Marcel Krabath

What is Composable Commerce and Why is it important?

by | Okt 4, 2022 | 0 comments

What is Composable Commerce and why is it important? 

This is your guide to a harmonious commerce experience.

No single vendor can offer a comprehensive one-size-fits all solution for your ecommerce site.

Building an ecosystem of best-of-breed ecommerce platforms is key for any online retailer that wants to smash their targets. 

Leveraging APIs to improve the transfer of data between the front and back end gives retailers more flexibility to create unique experiences for their customers. 

It’s not easy however. Creating a complex ecosystem with third-party providers that work in harmony with one another is a challenge. You have to think about supply chains, checkout, and the on site experience just to name a few. All within budget, in line with goals, and optimisation. 

However, it is the aim of this blog to talk a little bit more about composable commerce, what it is, and how you can strive to build a smart ecosystem 

In this article, we’ll look at the top four technologies that make the blueprint for composable commerce, that you absolutely should consider deploying high performance APIs to supercharge success, including:

  • How to leverage APIs end-to-end and offer an unbeatable customer experience
  • The top four API technologies you should consider to optimise end-to-end operations
  • How to utilise these technologies as part of a connected tech stack

But before that, let’s talk about composable commerce and what it is.

What is Composable Commerce?

Composable Commerce simply refers to integrating multiple ‘best-of-breed’ commerce solutions, as opposed to opting for a one-size-fits-all solution.

To give some examples, a retailer might opt for bespoke solutions for shipping, payments, product discovery, marketing, and more, that are ‘composed’ and integrated with one another to create an excellent shopping experience for the consumer.

How does it work? Rather than one-size-fits-all solutions, composable commerce leverages modern technologies and approaches such as MACH (Micorservices, API, Cloud, Headless), and JAMstack (Javascript, APIs, and Markup) to meet the needs of the market.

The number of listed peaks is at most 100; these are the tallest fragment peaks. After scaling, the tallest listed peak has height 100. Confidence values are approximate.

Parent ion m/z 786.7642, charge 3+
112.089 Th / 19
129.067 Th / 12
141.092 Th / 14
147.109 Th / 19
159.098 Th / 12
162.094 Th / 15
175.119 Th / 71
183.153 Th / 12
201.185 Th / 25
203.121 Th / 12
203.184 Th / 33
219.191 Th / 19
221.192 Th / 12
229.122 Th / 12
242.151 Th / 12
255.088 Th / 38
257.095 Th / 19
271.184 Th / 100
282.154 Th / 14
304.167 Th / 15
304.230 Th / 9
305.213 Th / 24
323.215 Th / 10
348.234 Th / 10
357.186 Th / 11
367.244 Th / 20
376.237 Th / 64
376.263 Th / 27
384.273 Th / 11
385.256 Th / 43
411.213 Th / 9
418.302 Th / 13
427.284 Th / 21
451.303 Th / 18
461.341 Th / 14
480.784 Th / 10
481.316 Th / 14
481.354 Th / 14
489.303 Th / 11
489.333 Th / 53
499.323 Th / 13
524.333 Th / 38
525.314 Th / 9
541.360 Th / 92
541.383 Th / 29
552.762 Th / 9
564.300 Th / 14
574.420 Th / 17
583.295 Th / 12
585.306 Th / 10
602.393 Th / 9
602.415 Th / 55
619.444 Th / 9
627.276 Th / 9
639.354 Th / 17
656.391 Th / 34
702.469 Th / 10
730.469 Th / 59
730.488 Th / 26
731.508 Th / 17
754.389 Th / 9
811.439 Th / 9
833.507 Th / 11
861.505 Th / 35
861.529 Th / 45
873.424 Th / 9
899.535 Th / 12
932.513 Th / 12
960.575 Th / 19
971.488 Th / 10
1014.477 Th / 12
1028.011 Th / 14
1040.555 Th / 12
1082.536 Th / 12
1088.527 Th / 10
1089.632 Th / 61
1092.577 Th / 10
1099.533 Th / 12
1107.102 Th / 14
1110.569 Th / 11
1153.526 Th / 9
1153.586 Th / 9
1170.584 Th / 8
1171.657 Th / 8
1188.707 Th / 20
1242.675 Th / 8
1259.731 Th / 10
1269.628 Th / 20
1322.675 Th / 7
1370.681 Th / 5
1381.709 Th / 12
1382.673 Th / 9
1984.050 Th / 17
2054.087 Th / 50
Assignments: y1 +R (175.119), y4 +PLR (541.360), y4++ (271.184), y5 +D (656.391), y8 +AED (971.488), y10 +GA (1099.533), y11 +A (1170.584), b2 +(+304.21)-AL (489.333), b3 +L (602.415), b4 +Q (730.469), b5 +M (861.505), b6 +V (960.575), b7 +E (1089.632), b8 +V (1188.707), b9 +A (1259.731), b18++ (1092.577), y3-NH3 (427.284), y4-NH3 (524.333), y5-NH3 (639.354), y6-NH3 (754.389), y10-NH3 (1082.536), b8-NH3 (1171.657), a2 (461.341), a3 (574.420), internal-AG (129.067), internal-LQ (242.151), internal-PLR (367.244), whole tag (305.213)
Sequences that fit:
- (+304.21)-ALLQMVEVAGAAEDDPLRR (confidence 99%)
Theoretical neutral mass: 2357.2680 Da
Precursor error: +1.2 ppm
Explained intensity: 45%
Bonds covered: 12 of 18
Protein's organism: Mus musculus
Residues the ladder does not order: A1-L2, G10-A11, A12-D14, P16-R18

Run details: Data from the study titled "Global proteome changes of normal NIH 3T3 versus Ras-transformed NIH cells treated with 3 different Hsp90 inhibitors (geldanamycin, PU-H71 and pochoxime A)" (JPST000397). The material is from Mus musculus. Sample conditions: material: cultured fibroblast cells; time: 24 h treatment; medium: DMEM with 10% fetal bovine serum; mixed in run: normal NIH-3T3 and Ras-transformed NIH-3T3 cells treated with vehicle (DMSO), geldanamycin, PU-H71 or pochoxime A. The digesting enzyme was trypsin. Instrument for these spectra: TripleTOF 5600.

The fundamentals of Composable Commerce involve:

Centralisation of business gives retailers flexibility and allows them to make changes business models and create unique experiences without heavily relying on IT. 

Modular architecture supports organisational agility and allows for faster delivery, time to market, and improved experiences.

Open ecosystem allows retailers to benefit from third party applications, pre-composed solutions and best practices.  

Composble commerce involves a packaged approach to business solutions that aim towards future-proofing digital commerce. It achieves this by ‘composing’ packaged business capabilities (PBCs)

How is Composable Commerce Changing Commerce Experiences? 

In composable commerce, best-in-class technologies from a variety of vendors provide an excellent experience for the consumer.

A typical composable commerce stack might include services covering various capabilities such as Shopware for commerce, Huboo for shipping, Findologic for product discovery and search services, or checkout for – you guessed it – checkout!


What are the benefits of composable commerce?

Composable commerce has several benefits, including:

  • The ability to enable commerce experiences on any touchpoint
  • The ability to deliver highly differentiated commerce experiences to engage customers with your brand and products
  • Enabling highly personalised marketing automated campaigns, or commerce experiences with complex business requirements. 
  • Staying ahead of the competition with flexibility and speed needed to rapidly adjust to consumer or market demands.

From an IT perspective, composable commerce benefits include:

  • API-first headless structure without complexity and risk of being tied with a specific vendor, allowing for components to be adjusted as and when required
  • Responding quickly to changing business requirements
  • Increased efficiency and reduced maintenance costs

Now that we know more about composable commerce and its benefits, let’s break down how you might implement composable commerce by prioritising four different areas in your ecommerce experience: